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Toyota coming - but when?

AS we have been predicting since 1996, Toyota is planning to enter Formula 1 racing. The news was announced in Tokyo last week by the company's president Hiroshi Okuda. Japan's largest industrial concern and the third largest automaker in the world says that work on the project will begin immediately with the aim of entering F1 in either 2002 or 2003. Toyota says it will build both the chassis and the engines.

Our sources suggest that there is a small possibility that the company might be able to bring forward that date if it can hire the right people. In order to race in 2001, however, a prototype would have to be ready for testing 12 months from now. This would be quite possible if Toyota took over an existing engine program.

There have been suspicions in the 1990s that Yamaha's unsuccessful F1 program was little more than a toe-in-the-water operation for Toyota to keep an eye on developments in F1 racing. This was always denied but it is worth pointing out that the Toyota-Yamaha connection in racing goes back to 1965, when Yamaha developed a six-cylinder engine for the Toyota╩2000GT sportscar.

If Toyota is to rush ahead with the program it is possible that the company could acquire the Yamaha V10 and develop it. It is worth pointing out that last spring Toyota personnel were spotted visiting John Judd's Engine Developments factory in Rugby - where the Yamaha F1 engines were designed and built. The fact that Toyota is already installing four new dynos in Cologne suggests that it is planning to do most of the work in-house in the long-term. The Toyota F1 team will be based in╩Cologne, where Toyota's World Rally Championship team - Toyota Team Europe - and the sportscar program are currently headquartered.

The Toyota announcement said that the chassis would be designed by Toyota Technocraft, a Tokyo-based subsidiary of Toyota. This may eventually happen but at the moment it is clear that Toyota is relying on European skills with Andre de╩Cortanze having joined the Cologne operation and F1 aerodynamicist Rene Hilorst joining last autumn. It would be logical to expect that Toyota will follow Honda's lead in using experts in Europe to set up the program and then train Japanese engineers in the art of composite engineering.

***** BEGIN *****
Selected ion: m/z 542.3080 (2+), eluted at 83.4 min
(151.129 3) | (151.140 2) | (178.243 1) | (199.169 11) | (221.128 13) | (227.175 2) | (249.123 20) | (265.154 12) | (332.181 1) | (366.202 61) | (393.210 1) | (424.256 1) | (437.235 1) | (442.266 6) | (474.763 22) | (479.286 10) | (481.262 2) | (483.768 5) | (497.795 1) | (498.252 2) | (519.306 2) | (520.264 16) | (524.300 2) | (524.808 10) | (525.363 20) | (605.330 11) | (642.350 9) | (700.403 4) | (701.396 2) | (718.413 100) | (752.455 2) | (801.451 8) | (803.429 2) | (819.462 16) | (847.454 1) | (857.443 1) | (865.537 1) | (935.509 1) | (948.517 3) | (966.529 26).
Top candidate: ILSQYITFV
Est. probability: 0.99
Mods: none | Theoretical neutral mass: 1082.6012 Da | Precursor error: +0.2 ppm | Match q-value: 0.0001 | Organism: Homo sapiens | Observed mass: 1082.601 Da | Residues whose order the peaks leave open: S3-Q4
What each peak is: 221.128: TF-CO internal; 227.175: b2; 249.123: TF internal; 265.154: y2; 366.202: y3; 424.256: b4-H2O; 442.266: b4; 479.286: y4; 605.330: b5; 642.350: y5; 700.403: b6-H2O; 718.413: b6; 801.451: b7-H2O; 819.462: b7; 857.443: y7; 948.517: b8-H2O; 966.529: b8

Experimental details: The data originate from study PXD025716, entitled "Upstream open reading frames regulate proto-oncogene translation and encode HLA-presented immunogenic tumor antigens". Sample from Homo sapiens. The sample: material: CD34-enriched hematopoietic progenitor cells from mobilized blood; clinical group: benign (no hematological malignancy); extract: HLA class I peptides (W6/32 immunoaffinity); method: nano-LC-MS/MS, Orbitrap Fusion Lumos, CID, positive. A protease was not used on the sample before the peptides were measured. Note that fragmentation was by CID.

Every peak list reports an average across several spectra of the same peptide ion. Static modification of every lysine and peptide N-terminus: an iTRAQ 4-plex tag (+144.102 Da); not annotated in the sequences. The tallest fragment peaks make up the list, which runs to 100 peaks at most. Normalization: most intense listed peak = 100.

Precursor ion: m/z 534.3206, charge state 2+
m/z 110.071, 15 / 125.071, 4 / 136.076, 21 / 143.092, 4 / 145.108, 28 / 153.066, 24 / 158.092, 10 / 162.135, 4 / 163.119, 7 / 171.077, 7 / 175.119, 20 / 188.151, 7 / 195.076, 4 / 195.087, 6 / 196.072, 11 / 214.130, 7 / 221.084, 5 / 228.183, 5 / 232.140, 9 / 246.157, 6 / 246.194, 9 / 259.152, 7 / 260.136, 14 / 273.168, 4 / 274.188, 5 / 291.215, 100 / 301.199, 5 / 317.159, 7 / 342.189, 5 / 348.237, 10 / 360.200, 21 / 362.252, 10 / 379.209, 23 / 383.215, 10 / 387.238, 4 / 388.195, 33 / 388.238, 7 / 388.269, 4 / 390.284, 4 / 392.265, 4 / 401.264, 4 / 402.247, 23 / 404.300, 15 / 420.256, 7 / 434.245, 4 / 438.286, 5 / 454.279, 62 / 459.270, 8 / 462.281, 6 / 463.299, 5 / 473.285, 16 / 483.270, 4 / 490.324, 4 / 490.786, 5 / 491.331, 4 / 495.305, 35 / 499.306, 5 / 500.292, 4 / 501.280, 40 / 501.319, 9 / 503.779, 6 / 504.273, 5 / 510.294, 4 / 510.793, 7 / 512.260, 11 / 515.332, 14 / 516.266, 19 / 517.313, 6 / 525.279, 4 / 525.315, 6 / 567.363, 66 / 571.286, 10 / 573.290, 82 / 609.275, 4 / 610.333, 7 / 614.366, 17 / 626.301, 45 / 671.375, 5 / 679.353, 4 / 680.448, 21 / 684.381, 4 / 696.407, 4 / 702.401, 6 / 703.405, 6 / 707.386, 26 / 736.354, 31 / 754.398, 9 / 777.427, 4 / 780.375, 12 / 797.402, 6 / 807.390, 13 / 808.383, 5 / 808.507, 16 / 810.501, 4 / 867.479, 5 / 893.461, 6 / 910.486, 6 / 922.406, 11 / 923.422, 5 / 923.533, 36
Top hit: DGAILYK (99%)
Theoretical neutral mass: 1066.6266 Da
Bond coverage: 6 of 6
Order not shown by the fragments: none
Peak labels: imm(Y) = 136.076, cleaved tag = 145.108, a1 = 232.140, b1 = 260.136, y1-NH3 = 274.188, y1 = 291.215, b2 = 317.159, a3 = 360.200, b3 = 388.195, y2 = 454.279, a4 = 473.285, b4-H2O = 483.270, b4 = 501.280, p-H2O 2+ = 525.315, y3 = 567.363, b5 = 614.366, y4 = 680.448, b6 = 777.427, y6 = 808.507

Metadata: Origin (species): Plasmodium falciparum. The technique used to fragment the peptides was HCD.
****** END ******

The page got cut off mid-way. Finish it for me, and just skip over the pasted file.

The major problem for Toyota is that there is currently enormous demand for F1 design and production staff because of the expansion of all the teams and the arrival of big new operations such as Stewart Grand Prix, British American Racing and Honda F1. One way around this problem will be for Toyota to buy an existing team - it will probably have to do so anyway in order to become one of the 12 signatories to the 1998-2008 Concorde Agreement. The obvious teams to buy are Arrows, Minardi or Sauber. The advantage of Sauber is that its staff are used to living and working in a German-speaking country and they are more likely to stay with the team than if Toyota were to buy a British or Italian operation.

There have been a number of attempts in recent years to get Toyota into F1, the most serious being in 1992 when the TOM'S company commissioned John Barnard to design an F1 car in the hope that Toyota would back the program. Toyota also has strong links with Dome, which has long had F1 aspirations.

For the moment Toyota will continue in rallying, sportscars and in CART racing in the United States. The only really successful topline competition program has been rallying in which Toyota has won four Drivers' World titles with Carlos╩Sainz╩(1990 & 1992), Juha Kankkunen (1993) and Didier Auriol (1994) and two Manufacturers' titles in 1993 and 1994. Toyota blotted its copybook in 1995 when it was given a 12-month ban from the World Rally Championship for illegally tampering with a turbo restrictor.

The company says that it is entering F1 in order to support its European expansion plans but also to help shake off the company's conservative image. The company still has over 40% of Japan's domestic market but is not doing well with the younger generations.

Under Okuda Toyota has tried to shake off the traditional "nemawashi" decision-making which has handicapped much of Japanese industry as it is based on consensus and is very slow. This is part of the company's aggressive policy which aims to win 10% of the world's car sales in the years ahead. "I am not saying that we are going to win straight away," Okuda commented at the announcement, "but we want to win as soon as possible."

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